## A String Streched Tightly between Two Points.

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### A String Streched Tightly between Two Points.

A string is stretched tightly between two point 50cm apart. It is plucked
at it centre and the velocity of the wave produced is 300ms-1.
Calculate the number of vibration made by the string in one second. Do
your working and don't forget to explain. Thanks.
chikis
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### Re: A String Streched Tightly between Two Points.

(300 ms)-1 or 300 ms-1 (i.e. 300 kHz)?
not so tightly stretched in the first case, I would say, or maybe stretched a little too much in the second case?

:°)

I am no moderator here, but if this is a homework, you won't probably obtain an answer here.

If you wish to explain what is your technical or practical problem, what is your reasoning and why you cannot get the correct answer, then several people here may be able to help you.

neuro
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### Re: A String Streched Tightly between Two Points.

Okay, for whoever wants to see my working:
Velocity, v of the spring = 300ms-1. Number of vibration is the same as the frequency, f which we are to find. The lengt of the string is the same as the wavelenght w = 50cm = (50/100)m = 0.5m,
using v = f(w)
f = v/w
f = 300/0.5
= 600Hz
but the answer I got is not the same with the one at the answer page of my book. I brought the problem in so that you guys can analyse it and tell whether am right or wrong. If am right, congratulate me and if am wrong, lead me and resolve the problem, then tell me where am wrong and correct me. Thank you.
chikis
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### Re: A String Streched Tightly between Two Points.

chikis wrote:Okay, for whoever wants to see my working:
Velocity, v of the spring = 300ms-1. Number of vibration is the same as the frequency, f which we are to find. The lengt of the string is the same as the wavelenght w = 50cm = (50/100)m = 0.5m,
using v = f(w)
f = v/w
f = 300/0.5
= 600Hz
but the answer I got is not the same with the one at the answer page of my book. I brought the problem in so that you guys can analyse it and tell whether am right or wrong. If am right, congratulate me and if am wrong, lead me and resolve the problem, then tell me where am wrong and correct me. Thank you.

"It is plucked at the center." What does that suggest to you? Beyond that, however, what on earth are you doing about the tuning? Get a guitar, try the exercise, think about the results.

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### Re: A String Streched Tightly between Two Points.

When the string is plucked at it centre it will vibrate. The number of that vibration is equal to the frequency.
chikis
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### Re: A String Streched Tightly between Two Points.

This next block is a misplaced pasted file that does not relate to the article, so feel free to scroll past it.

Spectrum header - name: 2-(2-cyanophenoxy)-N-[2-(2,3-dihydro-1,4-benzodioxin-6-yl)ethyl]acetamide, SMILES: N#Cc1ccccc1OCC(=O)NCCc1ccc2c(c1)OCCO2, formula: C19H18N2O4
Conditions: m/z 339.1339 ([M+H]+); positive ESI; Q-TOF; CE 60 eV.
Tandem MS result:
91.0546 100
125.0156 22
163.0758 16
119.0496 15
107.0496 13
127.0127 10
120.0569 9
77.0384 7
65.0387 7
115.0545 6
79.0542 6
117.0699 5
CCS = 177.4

chikis wrote:When the string is plucked at it centre it will vibrate. The number of that vibration is equal to the frequency.

Maybe, maybe not. Tell us a little about your background and what class you're taking. That will help in the explanation. Do you know, for example, about nodes and anti-nodes?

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### Re: A String Streched Tightly between Two Points.

Am a secondary school leaver warming up for higher education.
I have heard about node and antinode, is just that I don't have a full knowledge about what is all about.
chikis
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### Re: A String Streched Tightly between Two Points.

Am a secondary school leaver warming up for higher education.
I have heard about node and antinode, is just that I don't have a full knowledge about what is all about.

The two ends of the string will be stationary. The center will be plucked. IF the string vibrates, you will then have a node at each end and an antinode in the middle. You will thus have a half wave. You will have to double that length to get a full wave.

More importantly, however, is whether the string will even produce a standing wave. This will depend on the tension and the linear density of the string. Look at this link
http://hyperphysics.phy-astr.gsu.edu/hb ... tring.html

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### Re: A String Streched Tightly between Two Points.

I think I have gotten the clue now. The lenght of the string, L = wavelenght,W/2
thus W = 2L
velocity, V = Frequency, F * W
using the relation with what I have:
F = V/ W
= V/2L
= 300m/2(50/100)m
= 300/1
= 300Hz
I hope am now on the right track?
chikis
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### Re: A String Streched Tightly between Two Points.

chikis wrote:I think I have gotten the clue now. The lenght of the string, L = wavelenght,W/2
thus W = 2L
velocity, V = Frequency, F * W
using the relation with what I have:
F = V/ W
= V/2L
= 300m/2(50/100)m
= 300/1
= 300Hz
I hope am now on the right track?

Does that agree with your book? Do the units come out correctly?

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### Re: A String Streched Tightly between Two Points.

Actually the question is a multichoice question with option A-E. So am required to work and choose the option that correspond to my answer.
One of the option correspond to the answer that I got.
chikis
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### Re: A String Streched Tightly between Two Points.

I must say I have been puzzled by your use of the term velocity since the beginning.
(I was initially mislead by your way of writing down units as well, as in my world ms-1 means (milliseconds)-1 and not m.s-1 = meters/second).

The point is: what do you mean by velocity of a vibrating string? I initially though it was velocity=frequency=cycles/s (ms-1 = kHz). Then - realizing my misreading units - I though it would mean the maximum velocity during the oscillation.

From your computation it appears that you refer to velocity as the longitudinal traveling velocity of a wave which reproduces the shape of the string during oscillation (i.e. wavelength = 2L) and displays the same lateral displacement (and lateral velocity) in time. Is this a standard way of defining "velocity" for the oscillation wave of a string?

neuro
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### Re: A String Streched Tightly between Two Points.

Do we have more than one type of unit for velocity? The S.I unit for velocity which I knew right from when I began to study physics and that I have being using is is meter per second i.e m/s.
Please if they are other type, let me know.
chikis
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### Re: A String Streched Tightly between Two Points.